What is Eczema?

eczema on arm     eczema on neck     eczema on wrist

Eczema is a condition where skin develops red, itchy, dry, rough, inflamed patches.  Eczema often begins in childhood.  In children under 2 years of age, eczema commonly presents on scalp and cheeks.  Blisters may occur.  In children over 2 years old, eczema is typically found in the creases of skin behind the ears, folds of the elbows, or behind the knees.  Rashes can become bumpy, thick, and change in color (light to dark).  Half of children experiencing eczema will continue to have symptoms into adulthood.  In adults, rashes will still be found in creases of skin, may present on the face and around the eyes, may become bumpy, will increasingly itch, and may be more scaly in nature. 

What can be done to treat eczema?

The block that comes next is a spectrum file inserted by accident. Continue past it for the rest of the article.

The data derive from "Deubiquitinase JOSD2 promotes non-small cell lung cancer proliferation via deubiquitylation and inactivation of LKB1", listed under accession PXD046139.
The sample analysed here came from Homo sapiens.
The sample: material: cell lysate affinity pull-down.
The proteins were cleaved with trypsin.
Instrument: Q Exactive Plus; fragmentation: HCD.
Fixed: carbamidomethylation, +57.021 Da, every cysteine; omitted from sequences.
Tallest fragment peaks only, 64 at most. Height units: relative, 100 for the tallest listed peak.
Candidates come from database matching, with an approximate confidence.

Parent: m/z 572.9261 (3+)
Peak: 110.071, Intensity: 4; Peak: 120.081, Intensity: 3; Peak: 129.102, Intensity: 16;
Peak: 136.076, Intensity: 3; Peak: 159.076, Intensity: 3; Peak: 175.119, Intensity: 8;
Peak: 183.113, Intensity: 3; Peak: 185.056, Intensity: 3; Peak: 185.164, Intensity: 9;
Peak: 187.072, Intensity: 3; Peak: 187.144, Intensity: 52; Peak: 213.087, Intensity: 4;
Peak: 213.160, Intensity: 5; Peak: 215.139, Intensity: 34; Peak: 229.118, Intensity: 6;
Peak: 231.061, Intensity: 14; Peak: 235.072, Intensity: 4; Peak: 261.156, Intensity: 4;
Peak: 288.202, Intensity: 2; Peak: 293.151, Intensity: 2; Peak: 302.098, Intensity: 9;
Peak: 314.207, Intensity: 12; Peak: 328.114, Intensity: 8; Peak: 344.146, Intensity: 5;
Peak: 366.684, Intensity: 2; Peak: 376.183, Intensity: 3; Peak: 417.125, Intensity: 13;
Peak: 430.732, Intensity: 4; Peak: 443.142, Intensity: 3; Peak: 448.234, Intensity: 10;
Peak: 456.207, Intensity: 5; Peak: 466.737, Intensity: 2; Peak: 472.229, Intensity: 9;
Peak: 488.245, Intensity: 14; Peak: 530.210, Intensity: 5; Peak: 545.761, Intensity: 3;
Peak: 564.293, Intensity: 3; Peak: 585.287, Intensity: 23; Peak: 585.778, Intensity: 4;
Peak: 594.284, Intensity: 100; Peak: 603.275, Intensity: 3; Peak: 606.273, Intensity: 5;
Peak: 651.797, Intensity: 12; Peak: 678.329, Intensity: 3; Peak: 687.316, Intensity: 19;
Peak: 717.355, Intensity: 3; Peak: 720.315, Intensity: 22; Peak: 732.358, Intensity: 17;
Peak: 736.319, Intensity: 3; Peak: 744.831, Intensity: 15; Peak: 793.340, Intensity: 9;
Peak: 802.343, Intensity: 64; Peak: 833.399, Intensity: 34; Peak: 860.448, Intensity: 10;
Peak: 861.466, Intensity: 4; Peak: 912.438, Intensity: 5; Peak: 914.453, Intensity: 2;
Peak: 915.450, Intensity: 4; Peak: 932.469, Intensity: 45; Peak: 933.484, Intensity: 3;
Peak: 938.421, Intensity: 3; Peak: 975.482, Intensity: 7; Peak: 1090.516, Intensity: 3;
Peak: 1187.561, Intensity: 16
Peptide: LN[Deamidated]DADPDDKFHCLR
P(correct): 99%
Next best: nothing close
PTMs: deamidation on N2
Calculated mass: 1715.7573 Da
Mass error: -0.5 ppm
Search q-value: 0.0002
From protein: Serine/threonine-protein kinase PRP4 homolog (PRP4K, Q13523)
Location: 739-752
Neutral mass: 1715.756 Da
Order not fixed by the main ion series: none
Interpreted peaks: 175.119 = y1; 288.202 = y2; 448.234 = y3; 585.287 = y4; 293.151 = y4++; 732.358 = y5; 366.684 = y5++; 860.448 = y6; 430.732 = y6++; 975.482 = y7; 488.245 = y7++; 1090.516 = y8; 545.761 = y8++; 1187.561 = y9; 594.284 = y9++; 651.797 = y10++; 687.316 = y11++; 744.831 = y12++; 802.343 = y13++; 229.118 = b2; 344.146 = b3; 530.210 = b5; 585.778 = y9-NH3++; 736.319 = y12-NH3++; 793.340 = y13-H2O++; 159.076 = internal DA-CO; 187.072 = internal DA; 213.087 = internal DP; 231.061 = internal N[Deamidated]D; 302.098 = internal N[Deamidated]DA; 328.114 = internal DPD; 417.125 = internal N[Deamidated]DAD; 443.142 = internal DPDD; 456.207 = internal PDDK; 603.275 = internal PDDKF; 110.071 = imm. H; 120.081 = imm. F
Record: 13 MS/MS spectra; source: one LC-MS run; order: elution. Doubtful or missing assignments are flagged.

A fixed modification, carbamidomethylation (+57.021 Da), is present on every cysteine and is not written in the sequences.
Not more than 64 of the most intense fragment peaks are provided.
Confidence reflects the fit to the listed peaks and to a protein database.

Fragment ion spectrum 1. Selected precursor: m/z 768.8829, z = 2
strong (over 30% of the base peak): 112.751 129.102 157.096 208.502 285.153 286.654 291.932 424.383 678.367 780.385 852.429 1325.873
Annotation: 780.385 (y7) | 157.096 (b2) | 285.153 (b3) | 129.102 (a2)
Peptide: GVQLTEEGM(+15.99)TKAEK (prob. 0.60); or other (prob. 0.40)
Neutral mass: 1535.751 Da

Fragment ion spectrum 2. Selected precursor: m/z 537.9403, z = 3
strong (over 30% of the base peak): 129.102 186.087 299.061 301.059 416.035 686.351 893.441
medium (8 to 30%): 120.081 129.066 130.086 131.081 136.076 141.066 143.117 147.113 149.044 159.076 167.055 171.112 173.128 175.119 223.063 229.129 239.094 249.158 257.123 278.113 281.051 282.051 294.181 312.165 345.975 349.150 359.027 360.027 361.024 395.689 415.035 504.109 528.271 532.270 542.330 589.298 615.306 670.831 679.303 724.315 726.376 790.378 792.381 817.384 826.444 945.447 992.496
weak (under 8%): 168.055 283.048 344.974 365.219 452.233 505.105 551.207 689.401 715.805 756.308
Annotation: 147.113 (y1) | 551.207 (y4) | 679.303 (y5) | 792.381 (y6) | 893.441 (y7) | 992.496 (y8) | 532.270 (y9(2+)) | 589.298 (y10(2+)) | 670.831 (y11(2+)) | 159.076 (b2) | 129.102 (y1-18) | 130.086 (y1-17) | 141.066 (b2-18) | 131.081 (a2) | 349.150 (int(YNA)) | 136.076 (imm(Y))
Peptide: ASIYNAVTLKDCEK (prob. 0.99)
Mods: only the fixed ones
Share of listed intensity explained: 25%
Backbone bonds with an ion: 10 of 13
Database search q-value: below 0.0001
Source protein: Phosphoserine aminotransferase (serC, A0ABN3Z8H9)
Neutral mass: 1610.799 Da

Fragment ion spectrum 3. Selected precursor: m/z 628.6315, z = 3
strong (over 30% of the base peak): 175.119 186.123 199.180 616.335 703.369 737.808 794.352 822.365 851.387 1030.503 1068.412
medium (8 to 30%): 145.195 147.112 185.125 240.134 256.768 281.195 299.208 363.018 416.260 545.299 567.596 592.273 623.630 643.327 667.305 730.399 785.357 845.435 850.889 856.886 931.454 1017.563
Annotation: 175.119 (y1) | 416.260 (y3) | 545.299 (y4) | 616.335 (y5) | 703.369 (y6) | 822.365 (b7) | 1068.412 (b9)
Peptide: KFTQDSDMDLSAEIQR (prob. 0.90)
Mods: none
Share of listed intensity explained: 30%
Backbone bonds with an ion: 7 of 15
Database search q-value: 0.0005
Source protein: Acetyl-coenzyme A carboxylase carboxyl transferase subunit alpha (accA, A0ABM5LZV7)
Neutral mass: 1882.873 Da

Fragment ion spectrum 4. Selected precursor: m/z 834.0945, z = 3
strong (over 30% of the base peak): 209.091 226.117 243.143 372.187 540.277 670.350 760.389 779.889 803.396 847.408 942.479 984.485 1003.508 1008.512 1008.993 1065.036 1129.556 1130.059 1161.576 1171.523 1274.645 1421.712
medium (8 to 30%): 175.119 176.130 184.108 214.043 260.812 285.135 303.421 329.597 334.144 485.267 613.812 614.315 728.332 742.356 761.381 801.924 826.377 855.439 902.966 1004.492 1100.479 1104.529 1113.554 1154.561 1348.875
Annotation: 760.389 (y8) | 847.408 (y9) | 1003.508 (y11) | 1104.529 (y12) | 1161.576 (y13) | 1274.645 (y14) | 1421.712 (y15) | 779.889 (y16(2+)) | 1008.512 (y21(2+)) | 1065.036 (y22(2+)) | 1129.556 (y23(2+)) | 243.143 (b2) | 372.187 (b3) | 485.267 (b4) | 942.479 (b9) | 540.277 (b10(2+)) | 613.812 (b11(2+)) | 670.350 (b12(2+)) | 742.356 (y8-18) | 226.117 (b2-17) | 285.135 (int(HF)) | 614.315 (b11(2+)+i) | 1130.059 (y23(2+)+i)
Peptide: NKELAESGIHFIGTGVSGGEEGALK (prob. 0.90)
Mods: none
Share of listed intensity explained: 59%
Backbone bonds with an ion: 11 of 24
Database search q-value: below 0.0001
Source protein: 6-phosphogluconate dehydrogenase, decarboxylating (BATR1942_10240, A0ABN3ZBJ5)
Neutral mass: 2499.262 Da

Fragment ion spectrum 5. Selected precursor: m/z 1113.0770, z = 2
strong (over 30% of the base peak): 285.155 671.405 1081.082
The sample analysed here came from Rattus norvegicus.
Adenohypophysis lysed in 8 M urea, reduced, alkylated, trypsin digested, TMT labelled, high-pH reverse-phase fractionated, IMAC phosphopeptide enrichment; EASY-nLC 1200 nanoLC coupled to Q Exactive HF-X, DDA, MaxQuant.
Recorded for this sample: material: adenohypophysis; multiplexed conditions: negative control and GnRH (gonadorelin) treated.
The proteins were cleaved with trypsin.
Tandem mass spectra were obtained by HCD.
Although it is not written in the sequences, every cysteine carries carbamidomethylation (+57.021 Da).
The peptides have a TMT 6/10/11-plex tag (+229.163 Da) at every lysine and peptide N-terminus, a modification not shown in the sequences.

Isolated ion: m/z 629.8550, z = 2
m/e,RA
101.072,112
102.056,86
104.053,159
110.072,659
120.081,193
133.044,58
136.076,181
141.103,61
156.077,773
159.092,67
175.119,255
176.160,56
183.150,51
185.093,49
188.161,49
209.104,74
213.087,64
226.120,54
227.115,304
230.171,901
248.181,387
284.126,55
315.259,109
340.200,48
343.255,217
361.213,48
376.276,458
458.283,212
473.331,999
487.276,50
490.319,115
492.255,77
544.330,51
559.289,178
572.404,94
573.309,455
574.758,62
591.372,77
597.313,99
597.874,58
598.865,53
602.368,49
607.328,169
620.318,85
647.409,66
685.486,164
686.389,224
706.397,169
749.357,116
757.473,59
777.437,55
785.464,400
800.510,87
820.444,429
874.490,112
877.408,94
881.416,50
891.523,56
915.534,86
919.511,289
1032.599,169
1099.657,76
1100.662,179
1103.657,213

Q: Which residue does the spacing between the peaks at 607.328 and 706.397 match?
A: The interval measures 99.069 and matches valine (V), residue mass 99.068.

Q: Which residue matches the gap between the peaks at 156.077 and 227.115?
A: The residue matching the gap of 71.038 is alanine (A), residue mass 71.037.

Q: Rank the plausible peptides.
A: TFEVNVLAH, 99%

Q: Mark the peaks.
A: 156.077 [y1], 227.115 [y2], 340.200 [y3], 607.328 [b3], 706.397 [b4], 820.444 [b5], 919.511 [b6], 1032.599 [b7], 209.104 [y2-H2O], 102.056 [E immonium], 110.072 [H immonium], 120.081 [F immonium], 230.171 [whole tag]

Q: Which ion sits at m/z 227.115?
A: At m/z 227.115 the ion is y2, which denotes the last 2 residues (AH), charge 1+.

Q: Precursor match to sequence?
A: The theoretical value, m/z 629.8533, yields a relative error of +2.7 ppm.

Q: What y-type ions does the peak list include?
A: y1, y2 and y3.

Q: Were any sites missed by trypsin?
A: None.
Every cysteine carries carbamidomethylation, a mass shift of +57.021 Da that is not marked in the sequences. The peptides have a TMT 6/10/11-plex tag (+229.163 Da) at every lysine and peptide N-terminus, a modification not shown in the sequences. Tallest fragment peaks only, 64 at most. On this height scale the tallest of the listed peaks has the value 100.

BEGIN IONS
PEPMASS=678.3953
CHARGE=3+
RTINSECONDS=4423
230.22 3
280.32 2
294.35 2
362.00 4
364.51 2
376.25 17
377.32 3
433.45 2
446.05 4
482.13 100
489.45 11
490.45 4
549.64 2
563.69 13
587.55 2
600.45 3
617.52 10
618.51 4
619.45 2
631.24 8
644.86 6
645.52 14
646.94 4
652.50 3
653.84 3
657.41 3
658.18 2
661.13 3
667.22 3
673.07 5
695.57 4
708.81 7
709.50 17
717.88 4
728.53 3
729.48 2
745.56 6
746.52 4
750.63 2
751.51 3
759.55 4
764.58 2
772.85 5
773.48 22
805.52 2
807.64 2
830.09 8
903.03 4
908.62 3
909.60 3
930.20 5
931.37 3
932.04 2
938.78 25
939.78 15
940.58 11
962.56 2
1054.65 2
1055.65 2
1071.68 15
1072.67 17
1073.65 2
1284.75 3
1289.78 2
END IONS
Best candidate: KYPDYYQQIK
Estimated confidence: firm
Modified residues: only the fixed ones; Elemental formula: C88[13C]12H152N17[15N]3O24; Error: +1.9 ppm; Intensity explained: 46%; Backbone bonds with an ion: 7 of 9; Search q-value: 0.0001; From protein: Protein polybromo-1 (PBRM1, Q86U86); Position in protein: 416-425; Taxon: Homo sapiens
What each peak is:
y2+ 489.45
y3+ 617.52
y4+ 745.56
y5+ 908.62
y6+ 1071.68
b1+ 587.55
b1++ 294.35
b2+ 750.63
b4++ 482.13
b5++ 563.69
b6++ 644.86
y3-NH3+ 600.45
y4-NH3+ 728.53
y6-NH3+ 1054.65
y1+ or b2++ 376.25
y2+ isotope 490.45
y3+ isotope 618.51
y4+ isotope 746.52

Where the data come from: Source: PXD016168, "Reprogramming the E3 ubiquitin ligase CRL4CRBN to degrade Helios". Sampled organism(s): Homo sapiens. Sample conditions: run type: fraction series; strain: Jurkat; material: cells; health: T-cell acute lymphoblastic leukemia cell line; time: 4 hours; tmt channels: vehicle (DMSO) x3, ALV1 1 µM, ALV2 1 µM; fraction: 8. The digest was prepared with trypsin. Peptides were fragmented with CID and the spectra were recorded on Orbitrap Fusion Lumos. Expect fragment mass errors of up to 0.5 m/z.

While eczema is not dangerous to overall health and not contagious, symptoms can certainly interrupt daily quality of life.  People suffering from eczema will commonly have flare-ups.  Flare-ups, or increase in symptoms, can occur when exposed to environmental or dietary triggers.  Smoke, pollen, nuts, and dairy are common triggers of eczema.  Eczema is not curable, but symptoms can be managed.  Restoring skin’s barrier function will greatly decrease flare-ups and relieve symptoms.  The outer most layer of the skin is a natural barrier between you and the environment.  When this barrier is disrupted, toxins and microbes can enter the skin and cause inflammation, and moisture can exit leaving the skin dry.  Rubbing and scratching at the affected area causes the inflammation to increase and soon the skin becomes red, dry, and rough.  Once the skin is in this damaged condition, the cycle of inflammation, damage, and itching continues, creating an inflammatory cascade.  Barrier function can be disturbed by using harsh soaps resulting in changing your skin’s intended pH level.  Barrier function can be disrupted by losing the natural moisturizing factors that lubricate the skin cells and prevent toxins from entering.  The first step in treatment is to restore the barrier function, then the skin can heal.  Using a pH-balancing wash and hydrating skin with a lotion fortified with Tamanu Oil, Oregon Grape, Salicylic Acid, and Calendula as a daily routine will help calm the skin during a flare-up, reduce the inflammation, and heal the skin so no scarring occurs.  Beauty Leaf’s Facial Wash and Body Wash both restore the skin’s natural pH level.  Healing Lotion contains ingredients to calm the skin, restore barrier function, and promote healing.